The Work­place Vac­cine Man­date Myth Buster Case

In the recent Fair Work Com­mis­sion deci­sion of Eileen Owens v I‑Med Radi­ol­o­gy Ltd [2022] FWC 1823, an inter­locu­to­ry judg­ment con­sid­er­ing whether an unfair dis­missal appli­ca­tion had been filed with­in the required 21 days, Deputy Pres­i­dent Asbury sur­veyed recent cas­es deal­ing with manda­to­ry work­place COVID-19 vac­ci­na­tion and very help­ful­ly set out prin­ci­ples emerg­ing from those deci­sions rel­e­vant to a require­ment for employ­ees to be vac­ci­nat­ed in work­places which are sub­ject to gov­ern­ment directives.

The prin­ci­ples, many of which put paid to some of the eso­teric argu­ments run by, or on behalf of, those who main­tain a fun­da­men­tal philo­soph­i­cal objec­tion to COVID-19 vac­ci­na­tion, are as fol­lows (repro­duced ver­ba­tim — at para­graph 46 of the judgment):

1. The Fair Work Com­mis­sion is not a Court and has no pow­er to make a bind­ing dec­la­ra­tion about the valid­i­ty of State or fed­er­al leg­is­la­tion includ­ing health direc­tives or orders made pur­suant to State legislation.

2. At the time of the Applicant’s dis­missal and to date, Aus­tralian Courts have upheld the valid­i­ty of directives/​mandates and pub­lic health orders issued by State Gov­ern­ments in response to the COVID19 Pan­dem­ic includ­ing require­ments that work­ers in par­tic­u­lar set­tings are vaccinated.

3. The argu­ment that directives/​mandates and pub­lic health orders issued by State Gov­ern­ments are incon­sis­tent with fed­er­al law and are invalid because of s.109 of the Con­sti­tu­tion has been reject­ed by Aus­tralian Courts.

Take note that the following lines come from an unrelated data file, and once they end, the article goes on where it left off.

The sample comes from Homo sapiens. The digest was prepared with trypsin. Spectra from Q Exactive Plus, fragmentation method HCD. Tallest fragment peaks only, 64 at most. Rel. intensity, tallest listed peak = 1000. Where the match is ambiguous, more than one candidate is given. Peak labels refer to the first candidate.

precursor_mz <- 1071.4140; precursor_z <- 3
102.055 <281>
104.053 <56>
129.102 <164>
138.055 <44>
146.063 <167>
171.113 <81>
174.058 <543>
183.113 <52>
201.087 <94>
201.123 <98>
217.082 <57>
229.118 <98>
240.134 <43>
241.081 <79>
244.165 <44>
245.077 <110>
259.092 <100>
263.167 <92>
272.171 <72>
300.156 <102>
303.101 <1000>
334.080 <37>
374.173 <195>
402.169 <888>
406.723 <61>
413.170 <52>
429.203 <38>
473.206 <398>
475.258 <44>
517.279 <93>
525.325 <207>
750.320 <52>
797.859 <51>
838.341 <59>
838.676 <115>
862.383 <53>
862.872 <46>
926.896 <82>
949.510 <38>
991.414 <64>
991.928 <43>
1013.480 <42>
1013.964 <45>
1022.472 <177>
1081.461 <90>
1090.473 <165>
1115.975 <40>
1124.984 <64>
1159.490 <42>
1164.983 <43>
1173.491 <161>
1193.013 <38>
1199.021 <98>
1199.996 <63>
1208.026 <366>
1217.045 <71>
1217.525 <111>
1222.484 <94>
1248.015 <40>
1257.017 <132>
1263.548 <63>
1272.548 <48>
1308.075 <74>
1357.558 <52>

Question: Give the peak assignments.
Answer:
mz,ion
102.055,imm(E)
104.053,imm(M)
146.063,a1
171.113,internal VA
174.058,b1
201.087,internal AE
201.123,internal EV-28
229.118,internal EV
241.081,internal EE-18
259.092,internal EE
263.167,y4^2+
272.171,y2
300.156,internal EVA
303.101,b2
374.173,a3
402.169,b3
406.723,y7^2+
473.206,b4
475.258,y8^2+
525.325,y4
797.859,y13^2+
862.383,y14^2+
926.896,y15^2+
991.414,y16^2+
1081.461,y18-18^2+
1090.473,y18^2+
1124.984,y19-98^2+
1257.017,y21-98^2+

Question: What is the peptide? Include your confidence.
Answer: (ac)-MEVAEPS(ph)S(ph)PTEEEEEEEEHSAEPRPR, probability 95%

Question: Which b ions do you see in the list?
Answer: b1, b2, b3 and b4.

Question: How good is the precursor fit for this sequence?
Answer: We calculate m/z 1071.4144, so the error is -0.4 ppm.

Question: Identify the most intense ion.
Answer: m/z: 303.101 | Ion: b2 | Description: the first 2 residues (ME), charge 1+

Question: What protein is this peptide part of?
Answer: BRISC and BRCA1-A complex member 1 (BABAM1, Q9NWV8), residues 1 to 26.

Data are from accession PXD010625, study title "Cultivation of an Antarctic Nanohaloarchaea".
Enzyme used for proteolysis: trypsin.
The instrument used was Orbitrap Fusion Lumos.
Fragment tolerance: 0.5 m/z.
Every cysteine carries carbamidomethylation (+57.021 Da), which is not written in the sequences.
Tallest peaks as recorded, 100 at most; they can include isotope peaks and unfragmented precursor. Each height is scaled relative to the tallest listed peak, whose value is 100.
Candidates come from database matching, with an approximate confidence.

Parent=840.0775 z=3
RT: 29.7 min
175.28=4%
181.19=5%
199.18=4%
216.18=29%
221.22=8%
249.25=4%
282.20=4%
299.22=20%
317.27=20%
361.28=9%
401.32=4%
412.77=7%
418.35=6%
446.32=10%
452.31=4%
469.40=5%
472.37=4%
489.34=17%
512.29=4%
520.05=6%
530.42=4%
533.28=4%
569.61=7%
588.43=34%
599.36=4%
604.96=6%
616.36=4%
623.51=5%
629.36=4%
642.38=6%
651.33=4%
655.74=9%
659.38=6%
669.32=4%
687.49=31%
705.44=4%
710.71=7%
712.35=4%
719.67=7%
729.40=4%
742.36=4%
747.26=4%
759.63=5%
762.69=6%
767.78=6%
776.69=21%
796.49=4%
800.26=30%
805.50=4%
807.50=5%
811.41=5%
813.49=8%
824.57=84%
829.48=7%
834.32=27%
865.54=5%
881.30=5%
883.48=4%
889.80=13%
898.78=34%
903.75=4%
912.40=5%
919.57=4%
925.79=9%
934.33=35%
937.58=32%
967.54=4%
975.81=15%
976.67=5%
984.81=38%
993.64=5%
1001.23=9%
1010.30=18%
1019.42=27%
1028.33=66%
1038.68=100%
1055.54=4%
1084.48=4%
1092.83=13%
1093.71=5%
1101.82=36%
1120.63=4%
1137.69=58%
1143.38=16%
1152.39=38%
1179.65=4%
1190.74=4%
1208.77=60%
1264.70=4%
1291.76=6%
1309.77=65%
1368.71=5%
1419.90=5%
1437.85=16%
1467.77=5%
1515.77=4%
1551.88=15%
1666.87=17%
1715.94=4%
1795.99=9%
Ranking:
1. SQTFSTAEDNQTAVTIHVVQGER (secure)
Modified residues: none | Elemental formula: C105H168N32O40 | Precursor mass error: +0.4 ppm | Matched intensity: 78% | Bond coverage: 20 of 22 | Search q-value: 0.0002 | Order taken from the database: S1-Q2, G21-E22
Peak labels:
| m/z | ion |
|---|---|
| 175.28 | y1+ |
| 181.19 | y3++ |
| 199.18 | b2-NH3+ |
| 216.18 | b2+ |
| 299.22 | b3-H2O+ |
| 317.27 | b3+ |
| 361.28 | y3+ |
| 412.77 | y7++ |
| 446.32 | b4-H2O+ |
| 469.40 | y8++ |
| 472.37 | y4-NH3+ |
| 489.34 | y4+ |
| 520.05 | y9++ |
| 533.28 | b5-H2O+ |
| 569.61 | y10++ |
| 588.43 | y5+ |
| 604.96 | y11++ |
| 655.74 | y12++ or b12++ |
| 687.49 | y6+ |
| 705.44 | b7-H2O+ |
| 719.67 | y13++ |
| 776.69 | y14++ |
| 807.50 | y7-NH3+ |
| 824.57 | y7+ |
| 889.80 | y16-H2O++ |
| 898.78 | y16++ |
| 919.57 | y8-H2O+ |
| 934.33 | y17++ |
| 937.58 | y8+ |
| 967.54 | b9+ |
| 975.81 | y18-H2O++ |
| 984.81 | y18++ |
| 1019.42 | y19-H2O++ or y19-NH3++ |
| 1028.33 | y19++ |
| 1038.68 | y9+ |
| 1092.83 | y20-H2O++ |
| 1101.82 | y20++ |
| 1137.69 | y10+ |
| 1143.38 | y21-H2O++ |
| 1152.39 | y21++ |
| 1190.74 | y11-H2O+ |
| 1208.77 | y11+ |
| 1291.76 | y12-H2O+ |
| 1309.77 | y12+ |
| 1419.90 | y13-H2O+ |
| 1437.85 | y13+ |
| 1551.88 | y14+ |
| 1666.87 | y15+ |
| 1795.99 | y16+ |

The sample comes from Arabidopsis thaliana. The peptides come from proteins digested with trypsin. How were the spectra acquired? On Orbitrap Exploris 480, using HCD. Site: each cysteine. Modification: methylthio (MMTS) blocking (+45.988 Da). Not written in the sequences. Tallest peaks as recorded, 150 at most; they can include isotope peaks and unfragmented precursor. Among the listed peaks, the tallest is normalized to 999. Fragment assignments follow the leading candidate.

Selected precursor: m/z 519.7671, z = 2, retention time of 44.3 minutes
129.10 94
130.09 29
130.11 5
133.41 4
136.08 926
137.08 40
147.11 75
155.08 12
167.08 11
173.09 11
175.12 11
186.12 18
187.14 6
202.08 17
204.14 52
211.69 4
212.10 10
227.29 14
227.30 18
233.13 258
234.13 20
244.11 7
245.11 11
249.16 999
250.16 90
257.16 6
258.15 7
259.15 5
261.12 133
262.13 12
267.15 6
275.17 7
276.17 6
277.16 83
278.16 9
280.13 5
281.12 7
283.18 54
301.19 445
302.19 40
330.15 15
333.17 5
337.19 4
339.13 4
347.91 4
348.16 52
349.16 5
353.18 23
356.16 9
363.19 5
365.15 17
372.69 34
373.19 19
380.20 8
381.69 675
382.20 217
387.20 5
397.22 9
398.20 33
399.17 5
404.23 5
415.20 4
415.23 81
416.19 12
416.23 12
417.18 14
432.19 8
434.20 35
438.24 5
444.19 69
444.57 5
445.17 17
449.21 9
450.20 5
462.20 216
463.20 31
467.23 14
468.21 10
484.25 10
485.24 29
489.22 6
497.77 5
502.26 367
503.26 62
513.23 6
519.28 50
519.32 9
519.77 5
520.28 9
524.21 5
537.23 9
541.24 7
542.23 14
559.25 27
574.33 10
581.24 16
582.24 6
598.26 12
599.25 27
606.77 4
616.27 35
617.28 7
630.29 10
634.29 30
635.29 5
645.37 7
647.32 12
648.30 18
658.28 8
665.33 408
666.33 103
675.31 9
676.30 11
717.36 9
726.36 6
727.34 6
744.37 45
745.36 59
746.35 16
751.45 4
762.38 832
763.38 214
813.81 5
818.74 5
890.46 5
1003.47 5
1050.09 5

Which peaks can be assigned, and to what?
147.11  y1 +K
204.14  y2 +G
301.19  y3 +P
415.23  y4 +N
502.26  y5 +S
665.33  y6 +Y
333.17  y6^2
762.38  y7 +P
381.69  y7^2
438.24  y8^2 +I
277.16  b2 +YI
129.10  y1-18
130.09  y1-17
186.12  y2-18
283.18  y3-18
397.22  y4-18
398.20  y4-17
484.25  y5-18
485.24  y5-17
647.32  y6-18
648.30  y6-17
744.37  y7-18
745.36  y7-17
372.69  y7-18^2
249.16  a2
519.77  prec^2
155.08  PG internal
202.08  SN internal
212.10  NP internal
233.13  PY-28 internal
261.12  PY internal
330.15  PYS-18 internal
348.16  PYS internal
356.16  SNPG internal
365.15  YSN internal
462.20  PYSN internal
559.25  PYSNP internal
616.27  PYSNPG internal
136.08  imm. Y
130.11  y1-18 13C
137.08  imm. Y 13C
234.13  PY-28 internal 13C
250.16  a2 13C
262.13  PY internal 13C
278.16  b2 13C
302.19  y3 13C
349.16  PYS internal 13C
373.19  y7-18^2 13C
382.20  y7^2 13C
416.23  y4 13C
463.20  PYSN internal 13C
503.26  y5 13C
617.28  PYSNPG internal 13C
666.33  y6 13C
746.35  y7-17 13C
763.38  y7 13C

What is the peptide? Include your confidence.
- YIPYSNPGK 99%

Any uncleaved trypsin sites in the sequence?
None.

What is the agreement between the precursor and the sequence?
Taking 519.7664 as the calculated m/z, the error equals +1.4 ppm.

4. At the point the Appli­cant was dis­missed, she was sub­ject to the require­ments of a Pub­lic Health Order issued by the Queens­land Gov­ern­ment and the Respon­dent was pro­hib­it­ed by law from allow­ing her to attend the work­place unless she pro­vid­ed evi­dence of vaccination.

5. A require­ment that the Appli­cant com­ply with the Pub­lic Health Order by receiv­ing a vac­cine, to con­tin­ue to work for an employ­er, does not involve coer­cion or forc­ing the Appli­cant to par­tic­i­pate in a med­ical trial.

6. Incen­tives to encour­age employ­ees to be vac­ci­nat­ed are not coercion.

7. The Appli­cant is enti­tled to her views about vac­ci­na­tion and to refuse to be vac­ci­nat­ed, but that is a choice and to decline to be vac­ci­nat­ed or pro­vide proof of vac­ci­na­tion pur­suant to legal require­ments for entry to a work­place, will result in the employ­ee being legal­ly exclud­ed from the workplace.

8. While the choice may be dif­fi­cult, it is nev­er­the­less a choice.

9. COVID19 Vac­ci­na­tions are approved for use in Aus­tralia pur­suant to Com­mon­wealth leg­is­la­tion and employ­ers are not required to prove their safe­ty or effi­ca­cy to employ­ees or to the Fair Work Com­mis­sion in the event of a dis­pute with an employee.

10. Employ­ers are not required to lob­by Gov­ern­ments to have direc­tives revoked or amend­ed before dis­miss­ing employ­ees for non-compliance.

Some employ­ers are still receiv­ing bizarre let­ters from employ­ees who decline to be vac­ci­nat­ed, often fol­low­ing a tem­plate pro­vid­ed by indi­vid­u­als or groups active in either the anti-vac­ci­na­tion or sov­er­eign cit­i­zen” move­ments. The prin­ci­ples above, which bust many of the legal myths espoused in such cor­re­spon­dence, offer a use­ful guide for employ­ers need­ing to respond.